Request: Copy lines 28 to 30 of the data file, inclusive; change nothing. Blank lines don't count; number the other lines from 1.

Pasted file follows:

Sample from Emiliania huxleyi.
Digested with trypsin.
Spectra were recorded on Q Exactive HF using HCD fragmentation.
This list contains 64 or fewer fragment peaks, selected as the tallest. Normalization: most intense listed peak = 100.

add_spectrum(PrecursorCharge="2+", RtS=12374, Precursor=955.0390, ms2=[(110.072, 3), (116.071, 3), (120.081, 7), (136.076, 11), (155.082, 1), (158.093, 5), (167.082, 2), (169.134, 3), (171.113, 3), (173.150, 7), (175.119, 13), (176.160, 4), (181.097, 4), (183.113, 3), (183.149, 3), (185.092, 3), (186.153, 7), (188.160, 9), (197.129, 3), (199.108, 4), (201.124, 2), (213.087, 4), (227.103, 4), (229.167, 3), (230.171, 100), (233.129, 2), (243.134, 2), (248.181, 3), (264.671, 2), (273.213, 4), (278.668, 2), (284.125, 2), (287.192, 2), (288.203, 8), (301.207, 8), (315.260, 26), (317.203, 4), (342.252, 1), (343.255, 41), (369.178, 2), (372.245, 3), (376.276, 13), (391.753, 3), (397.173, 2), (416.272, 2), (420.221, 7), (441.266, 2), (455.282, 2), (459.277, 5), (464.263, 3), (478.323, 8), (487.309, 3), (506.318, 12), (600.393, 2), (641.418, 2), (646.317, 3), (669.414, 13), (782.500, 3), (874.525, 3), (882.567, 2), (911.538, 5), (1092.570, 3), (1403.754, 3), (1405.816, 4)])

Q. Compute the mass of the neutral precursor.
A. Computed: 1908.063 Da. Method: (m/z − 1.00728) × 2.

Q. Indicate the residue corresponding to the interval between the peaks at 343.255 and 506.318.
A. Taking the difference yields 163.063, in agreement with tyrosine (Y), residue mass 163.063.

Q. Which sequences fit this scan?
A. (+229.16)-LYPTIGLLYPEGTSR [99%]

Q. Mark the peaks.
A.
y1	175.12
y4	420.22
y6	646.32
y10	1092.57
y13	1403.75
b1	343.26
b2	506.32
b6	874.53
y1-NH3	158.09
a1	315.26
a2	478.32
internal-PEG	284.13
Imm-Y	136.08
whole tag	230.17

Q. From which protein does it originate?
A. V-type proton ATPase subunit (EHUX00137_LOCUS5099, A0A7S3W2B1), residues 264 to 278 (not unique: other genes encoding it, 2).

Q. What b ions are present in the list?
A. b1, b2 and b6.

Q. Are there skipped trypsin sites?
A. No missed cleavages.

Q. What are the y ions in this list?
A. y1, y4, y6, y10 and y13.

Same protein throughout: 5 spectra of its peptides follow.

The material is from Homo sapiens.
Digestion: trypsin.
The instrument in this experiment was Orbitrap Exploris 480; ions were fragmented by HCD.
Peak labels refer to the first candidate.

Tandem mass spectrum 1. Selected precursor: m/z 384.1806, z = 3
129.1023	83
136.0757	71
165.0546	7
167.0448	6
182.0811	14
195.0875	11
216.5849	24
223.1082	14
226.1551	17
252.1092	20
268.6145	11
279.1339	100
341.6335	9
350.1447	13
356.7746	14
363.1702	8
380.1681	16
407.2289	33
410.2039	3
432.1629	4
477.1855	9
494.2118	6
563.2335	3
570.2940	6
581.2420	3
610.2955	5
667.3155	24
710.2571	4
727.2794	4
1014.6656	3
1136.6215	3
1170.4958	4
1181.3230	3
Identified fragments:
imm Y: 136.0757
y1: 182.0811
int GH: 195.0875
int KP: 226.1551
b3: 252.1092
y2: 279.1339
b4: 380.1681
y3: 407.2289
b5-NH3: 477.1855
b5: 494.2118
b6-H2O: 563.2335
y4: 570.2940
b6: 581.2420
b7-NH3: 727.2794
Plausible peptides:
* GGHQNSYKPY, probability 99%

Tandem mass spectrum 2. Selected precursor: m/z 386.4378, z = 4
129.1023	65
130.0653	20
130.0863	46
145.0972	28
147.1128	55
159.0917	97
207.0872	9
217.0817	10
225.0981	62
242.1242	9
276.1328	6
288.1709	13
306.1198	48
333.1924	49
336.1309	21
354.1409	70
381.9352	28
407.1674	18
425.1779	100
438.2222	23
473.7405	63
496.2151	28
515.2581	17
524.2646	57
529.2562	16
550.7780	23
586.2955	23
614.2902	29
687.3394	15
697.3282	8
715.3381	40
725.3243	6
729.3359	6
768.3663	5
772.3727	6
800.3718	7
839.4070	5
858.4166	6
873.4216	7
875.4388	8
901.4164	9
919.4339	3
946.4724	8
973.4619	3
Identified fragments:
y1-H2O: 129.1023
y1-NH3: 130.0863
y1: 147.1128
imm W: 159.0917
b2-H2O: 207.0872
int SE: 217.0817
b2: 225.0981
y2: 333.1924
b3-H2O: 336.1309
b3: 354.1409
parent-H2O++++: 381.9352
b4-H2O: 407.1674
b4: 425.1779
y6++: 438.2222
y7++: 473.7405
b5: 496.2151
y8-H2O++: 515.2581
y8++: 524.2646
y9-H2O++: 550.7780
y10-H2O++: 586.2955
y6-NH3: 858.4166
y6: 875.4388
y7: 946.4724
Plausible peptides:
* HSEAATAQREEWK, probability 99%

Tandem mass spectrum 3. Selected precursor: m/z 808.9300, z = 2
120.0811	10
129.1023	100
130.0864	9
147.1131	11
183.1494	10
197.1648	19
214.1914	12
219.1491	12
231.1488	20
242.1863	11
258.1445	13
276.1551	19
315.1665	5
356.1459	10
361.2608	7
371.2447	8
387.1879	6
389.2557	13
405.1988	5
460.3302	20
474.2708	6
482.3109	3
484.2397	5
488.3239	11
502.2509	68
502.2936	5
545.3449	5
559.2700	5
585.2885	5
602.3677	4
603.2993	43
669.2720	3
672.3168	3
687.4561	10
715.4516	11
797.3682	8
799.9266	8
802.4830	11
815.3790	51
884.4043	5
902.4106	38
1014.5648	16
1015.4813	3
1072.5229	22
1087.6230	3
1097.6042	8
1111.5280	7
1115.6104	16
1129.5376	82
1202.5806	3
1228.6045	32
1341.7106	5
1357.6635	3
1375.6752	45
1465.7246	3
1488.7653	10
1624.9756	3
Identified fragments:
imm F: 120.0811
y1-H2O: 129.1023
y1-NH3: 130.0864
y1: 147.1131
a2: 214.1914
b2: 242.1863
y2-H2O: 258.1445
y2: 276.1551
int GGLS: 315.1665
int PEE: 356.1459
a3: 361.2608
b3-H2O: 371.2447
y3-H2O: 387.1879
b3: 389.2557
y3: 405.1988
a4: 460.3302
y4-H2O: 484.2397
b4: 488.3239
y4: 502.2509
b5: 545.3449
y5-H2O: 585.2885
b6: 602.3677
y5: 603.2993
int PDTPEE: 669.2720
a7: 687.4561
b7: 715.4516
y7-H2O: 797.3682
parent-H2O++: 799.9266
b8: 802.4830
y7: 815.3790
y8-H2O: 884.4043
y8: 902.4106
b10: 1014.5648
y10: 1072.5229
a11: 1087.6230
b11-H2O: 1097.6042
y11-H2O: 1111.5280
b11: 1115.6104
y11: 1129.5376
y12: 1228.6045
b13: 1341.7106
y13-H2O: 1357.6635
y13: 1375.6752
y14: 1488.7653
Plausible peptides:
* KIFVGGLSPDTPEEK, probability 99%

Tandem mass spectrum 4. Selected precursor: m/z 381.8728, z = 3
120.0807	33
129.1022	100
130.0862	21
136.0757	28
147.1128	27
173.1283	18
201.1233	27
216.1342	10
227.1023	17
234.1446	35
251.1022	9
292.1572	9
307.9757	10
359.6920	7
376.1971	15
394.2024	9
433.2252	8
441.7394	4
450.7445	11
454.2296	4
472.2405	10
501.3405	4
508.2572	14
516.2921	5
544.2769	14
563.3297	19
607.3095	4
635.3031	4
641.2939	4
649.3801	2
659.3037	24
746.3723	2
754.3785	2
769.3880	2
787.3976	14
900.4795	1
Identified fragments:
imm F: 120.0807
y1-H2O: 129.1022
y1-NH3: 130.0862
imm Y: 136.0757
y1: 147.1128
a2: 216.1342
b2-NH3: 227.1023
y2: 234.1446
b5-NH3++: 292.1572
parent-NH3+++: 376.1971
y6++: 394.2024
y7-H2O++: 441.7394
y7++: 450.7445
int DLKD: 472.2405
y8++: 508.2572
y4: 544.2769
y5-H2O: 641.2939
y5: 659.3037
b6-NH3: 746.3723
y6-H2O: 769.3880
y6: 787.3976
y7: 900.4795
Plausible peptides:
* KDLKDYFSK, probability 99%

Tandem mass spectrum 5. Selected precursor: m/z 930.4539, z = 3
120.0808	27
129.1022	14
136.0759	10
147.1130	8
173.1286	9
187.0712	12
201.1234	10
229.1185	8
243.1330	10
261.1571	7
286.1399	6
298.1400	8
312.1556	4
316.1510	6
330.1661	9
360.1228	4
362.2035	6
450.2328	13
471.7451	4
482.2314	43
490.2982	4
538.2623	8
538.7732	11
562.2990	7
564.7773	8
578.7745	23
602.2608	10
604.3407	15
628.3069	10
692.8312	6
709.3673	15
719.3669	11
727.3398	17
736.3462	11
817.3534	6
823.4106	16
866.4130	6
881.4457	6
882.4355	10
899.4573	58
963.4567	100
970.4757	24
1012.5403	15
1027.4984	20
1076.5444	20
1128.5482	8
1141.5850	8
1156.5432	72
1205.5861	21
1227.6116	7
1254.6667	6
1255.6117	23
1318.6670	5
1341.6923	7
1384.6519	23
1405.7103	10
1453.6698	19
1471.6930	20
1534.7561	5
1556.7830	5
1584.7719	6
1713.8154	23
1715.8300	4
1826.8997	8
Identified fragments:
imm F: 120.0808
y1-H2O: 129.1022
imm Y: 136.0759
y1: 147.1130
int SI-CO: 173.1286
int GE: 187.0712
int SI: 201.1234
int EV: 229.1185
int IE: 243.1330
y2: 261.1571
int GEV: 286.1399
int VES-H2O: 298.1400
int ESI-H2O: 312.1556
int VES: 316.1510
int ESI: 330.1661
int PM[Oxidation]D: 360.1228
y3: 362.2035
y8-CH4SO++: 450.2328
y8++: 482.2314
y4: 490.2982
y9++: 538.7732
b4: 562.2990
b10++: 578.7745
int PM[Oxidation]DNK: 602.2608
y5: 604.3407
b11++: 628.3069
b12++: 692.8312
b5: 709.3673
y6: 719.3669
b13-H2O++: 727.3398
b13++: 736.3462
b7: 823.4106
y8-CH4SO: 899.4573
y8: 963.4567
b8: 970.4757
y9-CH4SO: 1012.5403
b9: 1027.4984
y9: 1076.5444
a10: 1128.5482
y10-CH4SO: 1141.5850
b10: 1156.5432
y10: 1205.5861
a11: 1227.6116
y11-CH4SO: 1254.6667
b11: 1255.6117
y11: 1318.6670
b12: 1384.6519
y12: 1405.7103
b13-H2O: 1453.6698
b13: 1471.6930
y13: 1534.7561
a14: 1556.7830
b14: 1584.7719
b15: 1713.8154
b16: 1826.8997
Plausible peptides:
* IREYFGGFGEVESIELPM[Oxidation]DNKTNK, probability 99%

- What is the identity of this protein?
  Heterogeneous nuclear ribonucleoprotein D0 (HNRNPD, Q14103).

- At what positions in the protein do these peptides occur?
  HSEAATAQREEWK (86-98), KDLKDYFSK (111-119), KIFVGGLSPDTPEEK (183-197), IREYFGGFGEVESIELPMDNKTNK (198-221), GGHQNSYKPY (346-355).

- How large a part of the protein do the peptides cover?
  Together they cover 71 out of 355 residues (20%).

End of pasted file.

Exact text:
Q. From which protein does it originate?
A. V-type proton ATPase subunit (EHUX00137_LOCUS5099, A0A7S3W2B1), residues 264 to 278 (not unique: other genes encoding it, 2).

Q. What b ions are present in the list?